Two things quickly became clear Monday as filming began on "Gospel Hill," the civil rights era movie being shot this summer in Rock Hill.
First, working outside in South Carolina in late June is really hot. And second, filmmaking isn't as glamorous as you might think.
An army of crew members arrived before dawn on quiet Columbia Avenue, part of an old mill neighborhood behind District Three Stadium, to prepare for the first scenes. Actors soon followed. Rock Hill police officers blocked off the street at both ends.
Six hours later, the process was still inching along. The crew of 30 -- mostly shaggy-haired guys in shorts and T-shirts -- needed time to move equipment and props into place for each scene. Then the actors needed multiple run-throughs to get their lines just right.
Sign Up and Save
Get six months of free digital access to The Herald
"It is hot as sin out here," a crew member said in between takes, talking to no one in particular.
The $6 million film is directed by Giancarlo Esposito, known for his roles in the Spike Lee films "Do The Right Thing" and "Malcolm X." It stars Danny Glover, Angela Bassett and Julia Stiles.
The plot revolves around what happens to an African-American neighborhood when a powerful corporation tries to muscle its way into buying up properties for a golf course.
Filming on Columbia Avenue involved two lesser-known stars -- Taylor Kitsch (Tim on the CBS show "Friday Night Lights") and rapper-turned-actor The RZA (formerly of the Wu-Tang Clan). The names may be unfamiliar, but that didn't stop curious neighbors from wanting a peek.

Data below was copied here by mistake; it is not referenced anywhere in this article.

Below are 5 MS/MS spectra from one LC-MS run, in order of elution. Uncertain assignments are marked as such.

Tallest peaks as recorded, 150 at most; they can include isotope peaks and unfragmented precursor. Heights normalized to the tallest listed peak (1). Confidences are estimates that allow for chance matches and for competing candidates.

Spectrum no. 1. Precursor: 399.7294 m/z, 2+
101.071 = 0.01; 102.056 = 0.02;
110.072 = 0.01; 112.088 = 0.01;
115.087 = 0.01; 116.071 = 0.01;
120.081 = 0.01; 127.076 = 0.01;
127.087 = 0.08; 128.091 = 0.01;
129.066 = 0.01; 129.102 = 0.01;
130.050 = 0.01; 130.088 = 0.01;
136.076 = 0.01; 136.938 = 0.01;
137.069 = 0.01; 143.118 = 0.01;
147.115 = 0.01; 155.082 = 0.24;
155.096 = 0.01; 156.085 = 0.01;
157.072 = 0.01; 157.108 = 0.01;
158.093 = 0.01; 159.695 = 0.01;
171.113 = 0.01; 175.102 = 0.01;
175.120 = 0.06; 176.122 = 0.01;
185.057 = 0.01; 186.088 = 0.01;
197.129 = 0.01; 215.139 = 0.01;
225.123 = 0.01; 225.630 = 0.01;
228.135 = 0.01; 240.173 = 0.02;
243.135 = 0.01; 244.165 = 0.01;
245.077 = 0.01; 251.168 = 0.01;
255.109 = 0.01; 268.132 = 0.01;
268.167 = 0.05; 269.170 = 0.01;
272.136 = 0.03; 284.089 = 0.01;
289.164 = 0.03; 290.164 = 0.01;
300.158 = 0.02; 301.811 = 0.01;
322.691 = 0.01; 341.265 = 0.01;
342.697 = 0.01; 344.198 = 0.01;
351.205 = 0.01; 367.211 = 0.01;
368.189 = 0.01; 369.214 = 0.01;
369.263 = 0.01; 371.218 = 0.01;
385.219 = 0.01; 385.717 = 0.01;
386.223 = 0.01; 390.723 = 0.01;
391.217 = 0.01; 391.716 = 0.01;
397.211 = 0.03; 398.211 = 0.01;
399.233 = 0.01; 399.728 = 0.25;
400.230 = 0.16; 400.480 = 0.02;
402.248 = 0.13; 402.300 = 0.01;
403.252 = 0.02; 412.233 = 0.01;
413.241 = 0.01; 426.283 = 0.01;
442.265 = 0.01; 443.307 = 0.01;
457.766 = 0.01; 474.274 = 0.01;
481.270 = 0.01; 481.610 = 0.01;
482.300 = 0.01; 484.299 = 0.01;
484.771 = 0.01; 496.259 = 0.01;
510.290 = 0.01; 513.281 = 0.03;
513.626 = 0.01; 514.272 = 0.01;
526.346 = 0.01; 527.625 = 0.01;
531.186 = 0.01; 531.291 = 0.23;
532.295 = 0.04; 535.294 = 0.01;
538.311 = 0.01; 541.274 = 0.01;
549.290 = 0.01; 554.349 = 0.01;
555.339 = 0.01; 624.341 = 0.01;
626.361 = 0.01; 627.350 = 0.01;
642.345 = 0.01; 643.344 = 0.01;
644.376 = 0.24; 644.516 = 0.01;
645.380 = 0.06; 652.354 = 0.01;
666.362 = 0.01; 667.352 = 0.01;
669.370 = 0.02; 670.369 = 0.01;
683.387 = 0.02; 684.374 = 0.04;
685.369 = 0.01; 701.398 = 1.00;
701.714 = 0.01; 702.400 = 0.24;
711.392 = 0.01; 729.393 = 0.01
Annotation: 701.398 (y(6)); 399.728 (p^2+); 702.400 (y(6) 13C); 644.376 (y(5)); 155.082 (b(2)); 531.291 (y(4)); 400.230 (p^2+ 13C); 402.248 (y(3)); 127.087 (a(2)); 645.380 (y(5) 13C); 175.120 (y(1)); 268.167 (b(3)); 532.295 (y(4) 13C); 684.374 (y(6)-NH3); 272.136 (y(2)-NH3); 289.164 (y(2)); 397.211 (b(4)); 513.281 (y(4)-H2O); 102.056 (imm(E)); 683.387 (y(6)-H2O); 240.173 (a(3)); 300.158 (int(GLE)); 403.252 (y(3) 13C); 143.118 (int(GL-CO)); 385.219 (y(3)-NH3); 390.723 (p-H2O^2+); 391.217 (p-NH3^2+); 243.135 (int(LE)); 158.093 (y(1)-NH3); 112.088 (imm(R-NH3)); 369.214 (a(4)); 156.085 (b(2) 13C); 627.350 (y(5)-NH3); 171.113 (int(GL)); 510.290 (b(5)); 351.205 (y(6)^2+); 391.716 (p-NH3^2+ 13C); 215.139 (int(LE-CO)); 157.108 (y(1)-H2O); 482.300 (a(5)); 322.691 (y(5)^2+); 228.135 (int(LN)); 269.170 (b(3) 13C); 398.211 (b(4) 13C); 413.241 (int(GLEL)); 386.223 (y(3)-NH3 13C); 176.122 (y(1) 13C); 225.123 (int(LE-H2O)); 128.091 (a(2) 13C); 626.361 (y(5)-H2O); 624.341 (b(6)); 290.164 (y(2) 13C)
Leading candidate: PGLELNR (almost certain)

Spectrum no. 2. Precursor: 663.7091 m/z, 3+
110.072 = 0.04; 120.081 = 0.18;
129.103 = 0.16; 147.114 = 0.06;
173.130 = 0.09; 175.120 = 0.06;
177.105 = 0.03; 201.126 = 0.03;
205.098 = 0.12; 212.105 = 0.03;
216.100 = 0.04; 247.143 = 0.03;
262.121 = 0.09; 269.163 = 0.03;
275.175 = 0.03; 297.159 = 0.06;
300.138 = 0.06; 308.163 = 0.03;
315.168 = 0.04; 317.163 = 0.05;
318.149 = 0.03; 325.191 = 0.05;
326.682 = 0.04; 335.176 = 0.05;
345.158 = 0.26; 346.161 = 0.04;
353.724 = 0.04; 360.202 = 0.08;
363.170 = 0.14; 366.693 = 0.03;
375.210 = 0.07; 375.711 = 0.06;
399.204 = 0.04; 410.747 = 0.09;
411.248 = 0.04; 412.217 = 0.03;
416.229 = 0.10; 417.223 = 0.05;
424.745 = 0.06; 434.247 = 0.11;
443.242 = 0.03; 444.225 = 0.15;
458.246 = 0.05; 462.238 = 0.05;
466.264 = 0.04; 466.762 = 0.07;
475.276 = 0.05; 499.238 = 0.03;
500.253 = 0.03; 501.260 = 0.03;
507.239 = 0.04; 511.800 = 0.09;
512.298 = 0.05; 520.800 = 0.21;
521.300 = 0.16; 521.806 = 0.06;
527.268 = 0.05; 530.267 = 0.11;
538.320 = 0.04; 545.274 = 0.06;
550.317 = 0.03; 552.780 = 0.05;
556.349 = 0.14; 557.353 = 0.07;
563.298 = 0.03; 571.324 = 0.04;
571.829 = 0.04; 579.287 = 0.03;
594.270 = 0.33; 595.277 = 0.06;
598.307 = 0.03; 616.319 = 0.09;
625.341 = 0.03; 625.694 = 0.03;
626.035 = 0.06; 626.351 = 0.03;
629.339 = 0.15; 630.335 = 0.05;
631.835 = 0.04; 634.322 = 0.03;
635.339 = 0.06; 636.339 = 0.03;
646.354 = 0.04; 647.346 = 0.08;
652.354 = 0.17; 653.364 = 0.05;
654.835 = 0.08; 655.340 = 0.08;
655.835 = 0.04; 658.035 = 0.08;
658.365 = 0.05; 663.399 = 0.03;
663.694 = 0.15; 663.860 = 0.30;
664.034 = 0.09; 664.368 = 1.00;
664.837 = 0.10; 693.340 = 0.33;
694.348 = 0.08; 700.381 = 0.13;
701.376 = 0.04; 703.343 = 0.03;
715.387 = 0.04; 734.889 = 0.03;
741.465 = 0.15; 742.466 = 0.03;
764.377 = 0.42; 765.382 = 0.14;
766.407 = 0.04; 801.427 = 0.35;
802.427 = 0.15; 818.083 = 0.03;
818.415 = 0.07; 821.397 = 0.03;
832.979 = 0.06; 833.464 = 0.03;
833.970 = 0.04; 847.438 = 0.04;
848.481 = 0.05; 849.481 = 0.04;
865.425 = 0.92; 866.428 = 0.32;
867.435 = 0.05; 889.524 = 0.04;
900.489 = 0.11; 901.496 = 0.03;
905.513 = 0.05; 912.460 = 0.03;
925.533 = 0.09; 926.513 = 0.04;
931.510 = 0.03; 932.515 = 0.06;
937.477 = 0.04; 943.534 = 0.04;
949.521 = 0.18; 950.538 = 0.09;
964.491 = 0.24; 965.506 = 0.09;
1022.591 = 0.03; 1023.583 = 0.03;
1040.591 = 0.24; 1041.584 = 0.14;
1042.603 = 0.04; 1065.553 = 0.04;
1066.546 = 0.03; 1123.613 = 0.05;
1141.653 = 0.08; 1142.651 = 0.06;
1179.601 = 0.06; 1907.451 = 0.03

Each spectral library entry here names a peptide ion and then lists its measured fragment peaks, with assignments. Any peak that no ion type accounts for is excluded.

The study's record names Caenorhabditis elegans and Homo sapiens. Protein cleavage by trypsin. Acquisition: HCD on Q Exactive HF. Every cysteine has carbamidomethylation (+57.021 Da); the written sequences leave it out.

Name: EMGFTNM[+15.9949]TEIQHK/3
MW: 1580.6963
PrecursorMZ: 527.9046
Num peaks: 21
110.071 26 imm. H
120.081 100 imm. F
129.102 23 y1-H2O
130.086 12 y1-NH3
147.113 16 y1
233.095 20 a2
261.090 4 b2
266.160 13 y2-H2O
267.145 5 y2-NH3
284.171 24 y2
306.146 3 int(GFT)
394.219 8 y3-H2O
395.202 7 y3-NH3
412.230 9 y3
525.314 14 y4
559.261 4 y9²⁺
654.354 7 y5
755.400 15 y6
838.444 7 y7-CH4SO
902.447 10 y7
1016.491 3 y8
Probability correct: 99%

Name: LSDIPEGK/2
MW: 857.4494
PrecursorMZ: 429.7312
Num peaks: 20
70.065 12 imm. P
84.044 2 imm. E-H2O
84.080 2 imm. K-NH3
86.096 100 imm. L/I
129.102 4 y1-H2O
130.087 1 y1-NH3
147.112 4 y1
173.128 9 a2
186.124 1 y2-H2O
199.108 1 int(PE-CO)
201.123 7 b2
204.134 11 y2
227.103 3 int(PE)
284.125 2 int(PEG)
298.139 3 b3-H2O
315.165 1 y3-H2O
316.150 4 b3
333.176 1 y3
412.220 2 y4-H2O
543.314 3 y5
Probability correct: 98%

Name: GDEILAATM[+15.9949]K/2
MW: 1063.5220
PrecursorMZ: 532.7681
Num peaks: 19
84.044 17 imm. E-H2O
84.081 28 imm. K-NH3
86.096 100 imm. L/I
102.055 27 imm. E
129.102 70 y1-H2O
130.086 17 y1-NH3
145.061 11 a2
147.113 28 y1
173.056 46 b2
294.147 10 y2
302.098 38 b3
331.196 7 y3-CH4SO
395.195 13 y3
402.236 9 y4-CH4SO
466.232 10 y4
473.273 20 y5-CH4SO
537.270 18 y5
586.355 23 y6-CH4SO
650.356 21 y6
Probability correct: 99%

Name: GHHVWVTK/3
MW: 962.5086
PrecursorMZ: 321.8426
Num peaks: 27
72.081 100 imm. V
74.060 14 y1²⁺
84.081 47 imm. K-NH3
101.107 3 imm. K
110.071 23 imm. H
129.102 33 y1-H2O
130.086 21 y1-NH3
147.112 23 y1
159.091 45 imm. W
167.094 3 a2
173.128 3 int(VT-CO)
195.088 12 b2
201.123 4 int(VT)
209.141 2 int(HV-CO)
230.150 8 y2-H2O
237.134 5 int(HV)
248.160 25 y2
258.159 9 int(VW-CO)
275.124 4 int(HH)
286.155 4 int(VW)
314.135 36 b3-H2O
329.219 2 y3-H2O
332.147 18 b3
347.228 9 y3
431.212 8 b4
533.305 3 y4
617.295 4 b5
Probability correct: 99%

"You don't realize how much goes into a movie," said Keitra McClure, who watched from her front porch. "All the behind-the-scenes stuff. How many people it takes to make one scene. This will only be five minutes in the movie."
Glover and Bassett weren't in the scenes filmed Monday. Shooting is expected to continue through July in various locations around Rock Hill and Chester.
Stiles films on Evergreen Lane
At 4:30 p.m., a white passenger van stopped on the side of Evergreen Lane near Myrtle Drive. Out of the front seat hopped Julia Stiles, the 26-year-old blonde who danced her way to stardom in the 2001 hit "Save the Last Dance."
Wearing a denim skirt and a red tank top over a white shirt, Stiles stood out among the shaggy-haired crew members scurrying around her. She began rehearsing a scene in which she stops her car to chat with Kitsch's character.
The car, a 1960s-era Volkswagen stick-shift, proved difficult for Stiles to maneuver. The first time she tried to put it in gear, she jerked the car backward.
"We all saw that," an assistant said from up the street.
Stiles smiled sheepishly. Then she kept practicing.
After an initial run-through and a break to give the actress and director time to talk over the scene, the crew readied for filming.
The technicians aimed their cameras. The actors took their places. An assistant yelled "Lock it up!," signaling everyone to stand still. The street fell quiet.
And then ... another break. At the last moment, Esposito decided that Stiles should turn onto Evergreen from the other direction. "Have her come from this side," he said. "It'll be easier."
Stiles got out of the car. An assistant jumped in to move it. And the process started again.
A half-hour later, Stiles had figured out how to shift gears properly. Esposito found a set-up to his liking. And the take went well.
"Very nice!" Esposito cheered, signaling for cut.
With barely a pause, the director and everyone else on set began to move into position for the next scene.